A good rule of thumb (especially if you live somewhere where the winters are typically very cold), is to maintain as high a level of humidity as you need for comfort, taking steps to lower it if you see signs of condensation on the windows. This can be as easy as turning off the humidifier (if you are running one). Other steps you can take to reduce indoor relative humidity include:

  1. Cover the earth/dirt floor in your crawlspace with a good vapor barrier.
  2. Avoid storing firewood in your home.
  3. Limit houseplants and aquariums. If you have houseplants, try and keep them in a single sunny room and do not overwater.
  4. Open blinds and drapes.
  5. Operate ceiling fans to improve air circulation.
  6. Raise the air temperature of the home (turning the heat up with decrease relative humidity).
  7. Vent all gas appliances, clothes dryers, and exhaust fans, to the outside.
  8. Ensure proper ventilation of attic and crawlspace.
  9. Run exhaust fans in the kitchen while cooking and in the bathroom while showering or bathing. Leave it running for 15-20 minutes after you’re finished or until the bathroom mirror glass clears).

For more information on relative humidity, condensation, and your home, watch this short video or download “Understanding Condensation” from our resource library. Thinking of replacing some of your older windows with new energy efficient ones? Contact us to schedule a free consultation.

Reviews

"Renewal was fantastic! They kept you in the loop from ordering to installation. They informed you at every step of the process of what was happening. The installers were kind, courteous, and professional. Everything was cleaned up after the installation. It was as if they hadn't been there except to see your beautiful new windows. I highly recommend them."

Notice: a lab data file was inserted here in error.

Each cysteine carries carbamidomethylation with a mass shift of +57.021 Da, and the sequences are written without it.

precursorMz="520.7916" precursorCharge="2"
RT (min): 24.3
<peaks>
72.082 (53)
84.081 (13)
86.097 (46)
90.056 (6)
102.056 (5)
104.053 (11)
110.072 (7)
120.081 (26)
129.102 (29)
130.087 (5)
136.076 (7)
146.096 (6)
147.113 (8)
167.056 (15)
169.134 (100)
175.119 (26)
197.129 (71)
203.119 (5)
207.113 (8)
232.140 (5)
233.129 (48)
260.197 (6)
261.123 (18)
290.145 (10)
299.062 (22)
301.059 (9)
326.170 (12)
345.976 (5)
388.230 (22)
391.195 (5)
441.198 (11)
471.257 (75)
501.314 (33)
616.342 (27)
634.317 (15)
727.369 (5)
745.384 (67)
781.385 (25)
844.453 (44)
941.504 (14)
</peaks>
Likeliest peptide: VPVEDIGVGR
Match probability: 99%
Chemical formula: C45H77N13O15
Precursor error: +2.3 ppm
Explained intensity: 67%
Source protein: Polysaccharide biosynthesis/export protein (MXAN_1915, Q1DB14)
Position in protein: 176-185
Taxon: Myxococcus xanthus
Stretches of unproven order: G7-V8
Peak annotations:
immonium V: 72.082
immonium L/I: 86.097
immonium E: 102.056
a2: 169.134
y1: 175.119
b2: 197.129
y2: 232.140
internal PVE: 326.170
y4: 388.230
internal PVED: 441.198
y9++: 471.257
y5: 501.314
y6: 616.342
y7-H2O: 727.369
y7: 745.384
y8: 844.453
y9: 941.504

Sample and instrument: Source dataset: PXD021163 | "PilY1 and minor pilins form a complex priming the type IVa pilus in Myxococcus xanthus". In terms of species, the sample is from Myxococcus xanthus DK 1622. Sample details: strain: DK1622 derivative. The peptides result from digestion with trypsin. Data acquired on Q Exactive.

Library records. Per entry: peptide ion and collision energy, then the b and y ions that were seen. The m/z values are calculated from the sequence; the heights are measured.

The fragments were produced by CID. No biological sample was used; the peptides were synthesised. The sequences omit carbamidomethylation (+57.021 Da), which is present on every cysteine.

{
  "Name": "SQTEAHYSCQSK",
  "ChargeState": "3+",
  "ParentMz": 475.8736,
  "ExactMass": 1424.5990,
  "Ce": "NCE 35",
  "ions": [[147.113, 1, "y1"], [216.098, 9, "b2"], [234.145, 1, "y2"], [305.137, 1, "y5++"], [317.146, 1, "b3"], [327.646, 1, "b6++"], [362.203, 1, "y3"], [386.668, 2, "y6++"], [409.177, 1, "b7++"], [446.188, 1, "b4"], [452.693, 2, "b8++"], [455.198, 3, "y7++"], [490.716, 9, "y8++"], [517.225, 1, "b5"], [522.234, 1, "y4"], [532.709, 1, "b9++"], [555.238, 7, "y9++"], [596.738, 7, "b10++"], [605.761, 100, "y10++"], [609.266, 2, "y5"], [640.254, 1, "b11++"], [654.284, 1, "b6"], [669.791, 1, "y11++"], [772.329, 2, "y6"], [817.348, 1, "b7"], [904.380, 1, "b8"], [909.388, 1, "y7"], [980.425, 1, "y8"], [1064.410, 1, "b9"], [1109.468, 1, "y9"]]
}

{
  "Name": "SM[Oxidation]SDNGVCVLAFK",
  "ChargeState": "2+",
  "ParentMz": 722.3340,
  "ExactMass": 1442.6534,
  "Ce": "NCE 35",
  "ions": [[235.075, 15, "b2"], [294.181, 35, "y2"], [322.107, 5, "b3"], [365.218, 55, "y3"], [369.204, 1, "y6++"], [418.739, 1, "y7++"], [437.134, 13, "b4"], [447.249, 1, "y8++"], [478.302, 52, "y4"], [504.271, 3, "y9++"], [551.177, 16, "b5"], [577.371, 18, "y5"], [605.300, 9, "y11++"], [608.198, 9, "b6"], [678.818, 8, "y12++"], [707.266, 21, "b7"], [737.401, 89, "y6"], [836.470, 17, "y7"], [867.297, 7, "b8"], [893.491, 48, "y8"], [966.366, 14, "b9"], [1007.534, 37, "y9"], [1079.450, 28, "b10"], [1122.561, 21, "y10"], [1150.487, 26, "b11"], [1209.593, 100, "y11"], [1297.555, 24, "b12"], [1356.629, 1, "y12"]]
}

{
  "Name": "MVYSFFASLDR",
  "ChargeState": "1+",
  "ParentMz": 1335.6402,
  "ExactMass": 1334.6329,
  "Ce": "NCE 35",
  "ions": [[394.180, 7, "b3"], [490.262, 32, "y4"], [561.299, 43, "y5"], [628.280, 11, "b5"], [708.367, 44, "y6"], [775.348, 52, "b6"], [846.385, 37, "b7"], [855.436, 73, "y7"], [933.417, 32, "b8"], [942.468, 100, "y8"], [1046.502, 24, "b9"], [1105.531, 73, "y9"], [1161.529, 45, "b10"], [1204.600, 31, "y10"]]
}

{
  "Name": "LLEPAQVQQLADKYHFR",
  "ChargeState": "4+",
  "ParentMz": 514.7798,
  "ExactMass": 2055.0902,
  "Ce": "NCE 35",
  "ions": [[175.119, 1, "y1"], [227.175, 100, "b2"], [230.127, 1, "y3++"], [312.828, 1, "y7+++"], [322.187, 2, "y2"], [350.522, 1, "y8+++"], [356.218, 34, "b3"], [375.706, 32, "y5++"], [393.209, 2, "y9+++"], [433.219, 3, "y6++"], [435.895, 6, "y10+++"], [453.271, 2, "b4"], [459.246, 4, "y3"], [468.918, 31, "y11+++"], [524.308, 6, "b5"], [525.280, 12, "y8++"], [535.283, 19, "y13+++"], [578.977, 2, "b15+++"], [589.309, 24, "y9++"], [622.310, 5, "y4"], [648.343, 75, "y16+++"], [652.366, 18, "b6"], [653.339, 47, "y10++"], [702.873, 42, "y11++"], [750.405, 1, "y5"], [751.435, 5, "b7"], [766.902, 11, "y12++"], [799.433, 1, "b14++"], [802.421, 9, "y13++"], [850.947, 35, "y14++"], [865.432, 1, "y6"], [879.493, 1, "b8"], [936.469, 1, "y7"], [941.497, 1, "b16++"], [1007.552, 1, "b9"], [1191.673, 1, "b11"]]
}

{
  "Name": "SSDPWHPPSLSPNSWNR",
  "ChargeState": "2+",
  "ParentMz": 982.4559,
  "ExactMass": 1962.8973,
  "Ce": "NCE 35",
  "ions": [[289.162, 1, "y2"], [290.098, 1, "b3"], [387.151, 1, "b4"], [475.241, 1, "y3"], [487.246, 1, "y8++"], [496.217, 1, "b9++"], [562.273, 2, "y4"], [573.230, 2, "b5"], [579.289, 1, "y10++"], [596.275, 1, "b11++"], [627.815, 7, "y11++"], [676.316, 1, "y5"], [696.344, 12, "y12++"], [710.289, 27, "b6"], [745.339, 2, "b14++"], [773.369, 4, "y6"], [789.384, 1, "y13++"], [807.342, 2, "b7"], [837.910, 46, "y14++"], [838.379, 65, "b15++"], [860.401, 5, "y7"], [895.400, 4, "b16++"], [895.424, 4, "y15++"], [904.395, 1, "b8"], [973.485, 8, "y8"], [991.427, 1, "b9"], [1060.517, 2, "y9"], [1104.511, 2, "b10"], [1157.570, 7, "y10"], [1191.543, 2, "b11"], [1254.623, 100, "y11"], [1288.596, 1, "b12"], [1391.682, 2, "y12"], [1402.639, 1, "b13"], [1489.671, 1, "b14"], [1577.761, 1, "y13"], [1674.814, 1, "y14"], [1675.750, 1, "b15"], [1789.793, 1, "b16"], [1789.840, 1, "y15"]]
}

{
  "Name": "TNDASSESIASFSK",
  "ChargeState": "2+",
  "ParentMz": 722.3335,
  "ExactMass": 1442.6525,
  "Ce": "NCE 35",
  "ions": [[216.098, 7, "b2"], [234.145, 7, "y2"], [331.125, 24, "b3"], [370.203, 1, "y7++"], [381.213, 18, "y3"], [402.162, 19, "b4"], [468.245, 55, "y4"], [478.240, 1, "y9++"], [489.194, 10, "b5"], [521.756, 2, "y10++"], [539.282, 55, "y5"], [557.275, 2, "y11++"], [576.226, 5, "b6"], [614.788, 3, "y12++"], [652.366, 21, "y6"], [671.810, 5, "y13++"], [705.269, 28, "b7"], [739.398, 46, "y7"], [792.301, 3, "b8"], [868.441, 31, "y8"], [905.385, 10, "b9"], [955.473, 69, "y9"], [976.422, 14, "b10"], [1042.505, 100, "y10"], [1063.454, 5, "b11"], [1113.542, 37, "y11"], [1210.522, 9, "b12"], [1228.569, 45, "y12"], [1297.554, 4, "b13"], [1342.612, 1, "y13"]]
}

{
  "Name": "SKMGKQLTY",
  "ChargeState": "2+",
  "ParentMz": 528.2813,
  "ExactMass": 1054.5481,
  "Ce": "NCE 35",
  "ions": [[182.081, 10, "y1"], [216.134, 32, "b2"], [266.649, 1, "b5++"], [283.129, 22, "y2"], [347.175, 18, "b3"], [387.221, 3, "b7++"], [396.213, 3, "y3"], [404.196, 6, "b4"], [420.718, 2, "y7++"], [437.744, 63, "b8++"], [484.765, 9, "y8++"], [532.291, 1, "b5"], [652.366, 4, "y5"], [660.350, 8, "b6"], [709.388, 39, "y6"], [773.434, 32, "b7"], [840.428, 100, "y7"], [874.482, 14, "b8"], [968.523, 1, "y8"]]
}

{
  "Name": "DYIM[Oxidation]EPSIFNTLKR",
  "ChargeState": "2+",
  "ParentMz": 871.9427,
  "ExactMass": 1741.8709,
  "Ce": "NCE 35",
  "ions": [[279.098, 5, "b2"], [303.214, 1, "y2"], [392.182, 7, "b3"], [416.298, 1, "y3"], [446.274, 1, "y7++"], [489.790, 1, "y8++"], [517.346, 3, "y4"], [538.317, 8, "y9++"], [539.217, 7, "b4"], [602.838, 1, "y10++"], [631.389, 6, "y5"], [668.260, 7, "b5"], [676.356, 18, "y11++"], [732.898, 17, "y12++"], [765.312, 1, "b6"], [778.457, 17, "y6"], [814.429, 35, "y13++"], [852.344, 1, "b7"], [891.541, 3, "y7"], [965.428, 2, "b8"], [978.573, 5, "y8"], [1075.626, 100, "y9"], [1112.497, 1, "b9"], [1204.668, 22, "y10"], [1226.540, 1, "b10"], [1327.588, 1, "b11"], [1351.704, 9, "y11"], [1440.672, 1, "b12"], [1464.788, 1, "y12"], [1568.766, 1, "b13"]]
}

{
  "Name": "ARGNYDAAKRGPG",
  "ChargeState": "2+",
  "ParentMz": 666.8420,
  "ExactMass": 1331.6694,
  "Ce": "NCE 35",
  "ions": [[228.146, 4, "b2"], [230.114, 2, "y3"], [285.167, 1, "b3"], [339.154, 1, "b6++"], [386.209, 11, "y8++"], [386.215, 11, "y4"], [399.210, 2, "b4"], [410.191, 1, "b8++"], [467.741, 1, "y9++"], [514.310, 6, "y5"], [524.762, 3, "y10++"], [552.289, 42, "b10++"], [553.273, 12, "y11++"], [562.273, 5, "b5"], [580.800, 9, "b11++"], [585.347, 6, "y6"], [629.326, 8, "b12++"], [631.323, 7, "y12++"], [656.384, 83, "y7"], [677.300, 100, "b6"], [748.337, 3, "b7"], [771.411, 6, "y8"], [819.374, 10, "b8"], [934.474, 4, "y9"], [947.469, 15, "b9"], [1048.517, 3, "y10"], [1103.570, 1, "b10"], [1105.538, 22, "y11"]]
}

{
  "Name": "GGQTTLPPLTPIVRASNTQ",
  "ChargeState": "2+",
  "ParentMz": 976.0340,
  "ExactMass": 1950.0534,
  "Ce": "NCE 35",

Angie Klevorn
Nov 21, 2023

"3rd time using RBA for window replacement. Again, a very positive experience, the windows are great, the installation was done right, the professionalism was apparent from start to finish. Still have existing windows to be replaced and will definitely use RBA again to do it in the future."

Doug Dick
Nov 21, 2023

"Renewal by Andersen was a good experience for us in replacement of our windows. From the initial meeting with the sales representative, Leslie, through the waiting period for manufacturing, and then to the installment process, our experience was excellent! Communication is key for me and we were kept informed and updated as our windows were being ordered and manufactured. Calls to update us on the installation process were welcomed and appreciated. They know how much is too much so they don't pester you with unnecessary contact. We love our new windows!!! Did I say that already??😂 We can tell a major difference in reduced Street noise and also the temperature at our windows. Excellent company, highly recommend!!"

Paula Null
Nov 15, 2023